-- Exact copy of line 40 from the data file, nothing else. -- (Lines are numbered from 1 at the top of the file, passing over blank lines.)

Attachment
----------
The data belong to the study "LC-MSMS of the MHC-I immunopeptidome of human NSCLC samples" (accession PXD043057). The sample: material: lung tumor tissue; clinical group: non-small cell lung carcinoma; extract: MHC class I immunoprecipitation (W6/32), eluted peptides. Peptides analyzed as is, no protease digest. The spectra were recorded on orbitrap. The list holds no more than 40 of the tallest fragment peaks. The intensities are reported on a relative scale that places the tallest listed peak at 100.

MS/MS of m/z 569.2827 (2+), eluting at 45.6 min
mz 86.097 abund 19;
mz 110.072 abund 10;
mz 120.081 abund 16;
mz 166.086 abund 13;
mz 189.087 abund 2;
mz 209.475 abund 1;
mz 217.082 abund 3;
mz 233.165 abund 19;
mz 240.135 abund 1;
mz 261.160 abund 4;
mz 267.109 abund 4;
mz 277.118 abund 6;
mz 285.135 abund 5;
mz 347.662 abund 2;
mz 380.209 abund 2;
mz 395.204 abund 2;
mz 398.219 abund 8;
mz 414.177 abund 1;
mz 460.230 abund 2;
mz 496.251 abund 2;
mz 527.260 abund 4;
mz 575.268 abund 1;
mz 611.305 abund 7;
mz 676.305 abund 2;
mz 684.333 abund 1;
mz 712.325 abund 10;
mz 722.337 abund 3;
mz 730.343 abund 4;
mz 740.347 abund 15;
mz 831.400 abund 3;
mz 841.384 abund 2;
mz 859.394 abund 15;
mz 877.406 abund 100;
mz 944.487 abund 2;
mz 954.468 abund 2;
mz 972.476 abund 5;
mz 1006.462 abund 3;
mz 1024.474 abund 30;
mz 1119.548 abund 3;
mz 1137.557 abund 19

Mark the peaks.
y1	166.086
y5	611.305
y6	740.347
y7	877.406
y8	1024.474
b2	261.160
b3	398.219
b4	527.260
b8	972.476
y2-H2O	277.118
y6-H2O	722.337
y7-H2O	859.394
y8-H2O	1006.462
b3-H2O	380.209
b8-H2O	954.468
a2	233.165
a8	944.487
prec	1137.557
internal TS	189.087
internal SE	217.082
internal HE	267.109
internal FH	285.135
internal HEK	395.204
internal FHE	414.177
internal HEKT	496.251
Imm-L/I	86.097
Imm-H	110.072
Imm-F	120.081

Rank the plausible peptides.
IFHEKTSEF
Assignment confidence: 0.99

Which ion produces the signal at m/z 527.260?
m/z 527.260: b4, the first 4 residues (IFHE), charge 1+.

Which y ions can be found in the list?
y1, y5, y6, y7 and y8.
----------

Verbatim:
mz 1024.474 abund 30;